I’ve always loved getting up early. Needed to
get up early. Claimed that early is Reason’s
hour. Hinted that 3:00 a.m. is the gate
where disturbing dreams and the certainty
of dawn tryst, whisper, mate, part. I’ve sighed
that early masters me and bragged that I once
cinched a dog collar around its handsome throat.
I said it comes from my grandparent farmers—
and when I sensed the trembling nakedness
beside me had a thing about farm boys
I lied about chores in the dark and sprawling
lard breakfasts. I joked that milking cows
accounted for my expert hand jobs. When I
was younger early was all about freedom
and noise. I was Joel MacRae on a bay,
waking the cornfields, waking moviegoers
to Rogers and Hammerstein joys staged just
for them. I think of this wistfully as I stir
instant coffee and heat up lasagna in practical
silence. Twenty years with a lovely lie-abed
have trained me to set the plate down
like a socked foot on carpet. And yes,
when I think how crucial stealth is to
marriage, a shiver seizes my scalp.
The Blood Patch
The emergency room doctor has the
nerve to ask how I became positive.
I’m in too much pain to be a smart ass,
to tell him I was just born optimistic.
He’s going to syphon blood from
the crook of my arm and push it into
a wound in my dura mater. Blood
that could kill him will kill my pain.
The wound was a gift from a
doctor who laid me belly-down on a
tower of pillows, arching my back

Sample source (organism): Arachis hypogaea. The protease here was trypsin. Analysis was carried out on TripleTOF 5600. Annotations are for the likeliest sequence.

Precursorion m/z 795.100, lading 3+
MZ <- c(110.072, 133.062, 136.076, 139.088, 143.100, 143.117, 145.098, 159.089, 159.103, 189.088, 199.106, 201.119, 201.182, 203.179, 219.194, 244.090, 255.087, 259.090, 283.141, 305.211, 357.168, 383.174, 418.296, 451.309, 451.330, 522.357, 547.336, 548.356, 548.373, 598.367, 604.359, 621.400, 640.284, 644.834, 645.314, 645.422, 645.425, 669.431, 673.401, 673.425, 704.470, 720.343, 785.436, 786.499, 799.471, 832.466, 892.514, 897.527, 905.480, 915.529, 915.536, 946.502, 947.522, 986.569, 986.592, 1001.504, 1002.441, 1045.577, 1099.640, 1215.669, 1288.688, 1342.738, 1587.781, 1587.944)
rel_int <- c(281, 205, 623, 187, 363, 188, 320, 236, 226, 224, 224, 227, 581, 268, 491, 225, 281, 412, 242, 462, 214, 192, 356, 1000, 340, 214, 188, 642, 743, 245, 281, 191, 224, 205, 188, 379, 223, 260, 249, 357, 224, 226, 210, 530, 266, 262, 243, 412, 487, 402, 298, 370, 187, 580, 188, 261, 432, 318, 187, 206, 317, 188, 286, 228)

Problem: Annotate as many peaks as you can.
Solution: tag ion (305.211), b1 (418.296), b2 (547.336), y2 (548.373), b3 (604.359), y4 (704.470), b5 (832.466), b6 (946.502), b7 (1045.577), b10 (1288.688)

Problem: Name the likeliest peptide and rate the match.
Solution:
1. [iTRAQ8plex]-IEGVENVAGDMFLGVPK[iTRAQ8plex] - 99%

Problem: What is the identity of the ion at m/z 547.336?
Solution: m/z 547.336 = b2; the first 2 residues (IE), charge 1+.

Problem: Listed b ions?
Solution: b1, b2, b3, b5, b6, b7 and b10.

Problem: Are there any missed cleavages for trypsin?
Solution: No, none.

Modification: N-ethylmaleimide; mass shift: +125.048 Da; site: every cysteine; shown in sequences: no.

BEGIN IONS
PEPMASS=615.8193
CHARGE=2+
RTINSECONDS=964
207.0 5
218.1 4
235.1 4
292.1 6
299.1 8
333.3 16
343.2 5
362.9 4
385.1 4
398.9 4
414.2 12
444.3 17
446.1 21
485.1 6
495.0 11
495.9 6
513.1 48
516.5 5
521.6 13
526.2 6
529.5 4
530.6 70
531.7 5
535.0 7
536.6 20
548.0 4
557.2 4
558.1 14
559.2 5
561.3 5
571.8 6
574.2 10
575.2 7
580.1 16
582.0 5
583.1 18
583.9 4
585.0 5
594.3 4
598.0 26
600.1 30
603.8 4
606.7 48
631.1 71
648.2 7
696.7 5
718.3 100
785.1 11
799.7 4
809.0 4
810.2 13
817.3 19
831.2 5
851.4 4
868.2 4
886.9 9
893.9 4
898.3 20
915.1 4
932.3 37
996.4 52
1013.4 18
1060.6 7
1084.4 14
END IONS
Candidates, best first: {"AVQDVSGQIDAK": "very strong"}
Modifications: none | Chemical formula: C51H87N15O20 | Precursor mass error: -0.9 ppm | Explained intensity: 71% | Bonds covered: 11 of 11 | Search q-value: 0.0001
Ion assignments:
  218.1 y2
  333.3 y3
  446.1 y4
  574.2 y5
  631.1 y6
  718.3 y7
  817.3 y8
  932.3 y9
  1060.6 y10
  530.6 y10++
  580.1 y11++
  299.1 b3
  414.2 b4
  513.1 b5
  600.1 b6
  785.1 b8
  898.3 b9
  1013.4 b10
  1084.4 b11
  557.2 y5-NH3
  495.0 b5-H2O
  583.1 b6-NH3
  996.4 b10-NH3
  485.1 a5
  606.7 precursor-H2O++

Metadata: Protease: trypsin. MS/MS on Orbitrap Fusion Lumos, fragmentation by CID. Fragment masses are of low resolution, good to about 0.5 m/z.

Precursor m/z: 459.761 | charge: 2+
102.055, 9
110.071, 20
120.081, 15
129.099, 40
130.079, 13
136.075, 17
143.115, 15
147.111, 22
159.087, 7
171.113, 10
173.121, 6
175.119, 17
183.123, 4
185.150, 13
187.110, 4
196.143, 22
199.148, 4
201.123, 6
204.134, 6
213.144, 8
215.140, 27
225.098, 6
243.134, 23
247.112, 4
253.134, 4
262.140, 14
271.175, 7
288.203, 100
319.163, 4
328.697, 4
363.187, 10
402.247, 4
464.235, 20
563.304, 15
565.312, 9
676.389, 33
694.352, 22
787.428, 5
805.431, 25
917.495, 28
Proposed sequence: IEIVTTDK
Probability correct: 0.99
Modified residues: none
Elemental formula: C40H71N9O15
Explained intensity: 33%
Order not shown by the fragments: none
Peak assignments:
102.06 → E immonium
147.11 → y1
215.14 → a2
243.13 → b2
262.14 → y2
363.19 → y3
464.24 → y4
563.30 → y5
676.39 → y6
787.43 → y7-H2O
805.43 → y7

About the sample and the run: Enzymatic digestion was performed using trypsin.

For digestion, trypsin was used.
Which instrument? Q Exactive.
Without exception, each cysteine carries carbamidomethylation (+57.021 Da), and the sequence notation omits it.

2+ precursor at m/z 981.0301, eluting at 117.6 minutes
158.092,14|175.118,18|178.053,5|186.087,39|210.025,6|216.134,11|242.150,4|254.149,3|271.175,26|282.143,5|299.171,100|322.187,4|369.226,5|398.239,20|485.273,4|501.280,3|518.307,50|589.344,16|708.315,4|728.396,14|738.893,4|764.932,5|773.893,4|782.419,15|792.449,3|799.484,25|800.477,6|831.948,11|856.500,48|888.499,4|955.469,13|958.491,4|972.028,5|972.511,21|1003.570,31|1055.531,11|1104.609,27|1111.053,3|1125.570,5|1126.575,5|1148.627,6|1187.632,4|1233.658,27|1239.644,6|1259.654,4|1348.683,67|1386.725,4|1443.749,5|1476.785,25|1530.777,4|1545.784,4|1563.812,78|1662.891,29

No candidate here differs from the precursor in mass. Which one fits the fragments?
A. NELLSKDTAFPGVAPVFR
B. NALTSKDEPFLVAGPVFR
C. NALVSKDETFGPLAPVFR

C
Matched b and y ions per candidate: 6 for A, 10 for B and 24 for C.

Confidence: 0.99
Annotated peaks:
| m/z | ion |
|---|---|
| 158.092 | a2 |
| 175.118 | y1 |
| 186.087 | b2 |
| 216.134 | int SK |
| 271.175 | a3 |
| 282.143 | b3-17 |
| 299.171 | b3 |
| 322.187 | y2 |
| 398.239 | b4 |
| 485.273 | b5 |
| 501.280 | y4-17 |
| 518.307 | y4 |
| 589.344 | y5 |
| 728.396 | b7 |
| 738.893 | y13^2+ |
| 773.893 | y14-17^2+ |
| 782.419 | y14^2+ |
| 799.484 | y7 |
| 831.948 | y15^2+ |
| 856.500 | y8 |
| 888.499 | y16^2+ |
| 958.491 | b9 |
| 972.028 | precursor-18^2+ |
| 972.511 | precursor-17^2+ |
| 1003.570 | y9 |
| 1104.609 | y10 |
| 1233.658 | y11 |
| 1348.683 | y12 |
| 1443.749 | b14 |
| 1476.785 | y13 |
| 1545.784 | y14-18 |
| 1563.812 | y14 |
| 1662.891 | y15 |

like an outraged cat.
It was so painful I soiled the
table. My blood pressure fell
like a house into a sinkhole.
Now in a fetal curl, I dream
you’re spooning me; you’re piling
pillows under my groin. I marvel how
being handled can differ so much
from one man to another.
She records “Lady in Satin” in
a Metropolitan Hospital bed,
lying on, covered by stiff, sterile
cotton; chanting with her
half-eaten larynx, liver, heart.
Ray Ellis orchestrates her useless
treatment. A priest hears her
vinyl penance. The NYPD
posts an armed angel outside her
door to stop the anti-jazz demon
from shitting on the rites—the
anointment, the communion, the
confession I’d give every
song I know to hear.
Tim Robbins teaches ESL. He has a B.A. in French and an M.A. in Applied Linguistics. He has been a regular contributor to Hanging Loose since 1978. His poems have appeared in Three New Poets, Slant, Main Street Rag, Adelaide Literary Magazine, Off The Coast and others. His collection Denny’s Arbor Vitae was published in 2017. He lives with his husband of twenty years in Kenosha, Wisconsin, birthplace of Orson Welles.